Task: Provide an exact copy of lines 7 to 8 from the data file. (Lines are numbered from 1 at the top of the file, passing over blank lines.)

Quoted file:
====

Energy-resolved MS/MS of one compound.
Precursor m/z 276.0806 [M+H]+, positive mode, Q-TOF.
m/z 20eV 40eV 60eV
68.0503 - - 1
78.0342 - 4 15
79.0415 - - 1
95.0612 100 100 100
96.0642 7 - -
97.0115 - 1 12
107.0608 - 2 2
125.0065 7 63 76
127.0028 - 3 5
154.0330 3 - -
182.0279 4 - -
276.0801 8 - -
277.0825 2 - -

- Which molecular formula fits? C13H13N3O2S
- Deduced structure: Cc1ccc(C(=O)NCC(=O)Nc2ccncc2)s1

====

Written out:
95.0612 100 100 100
96.0642 7 - -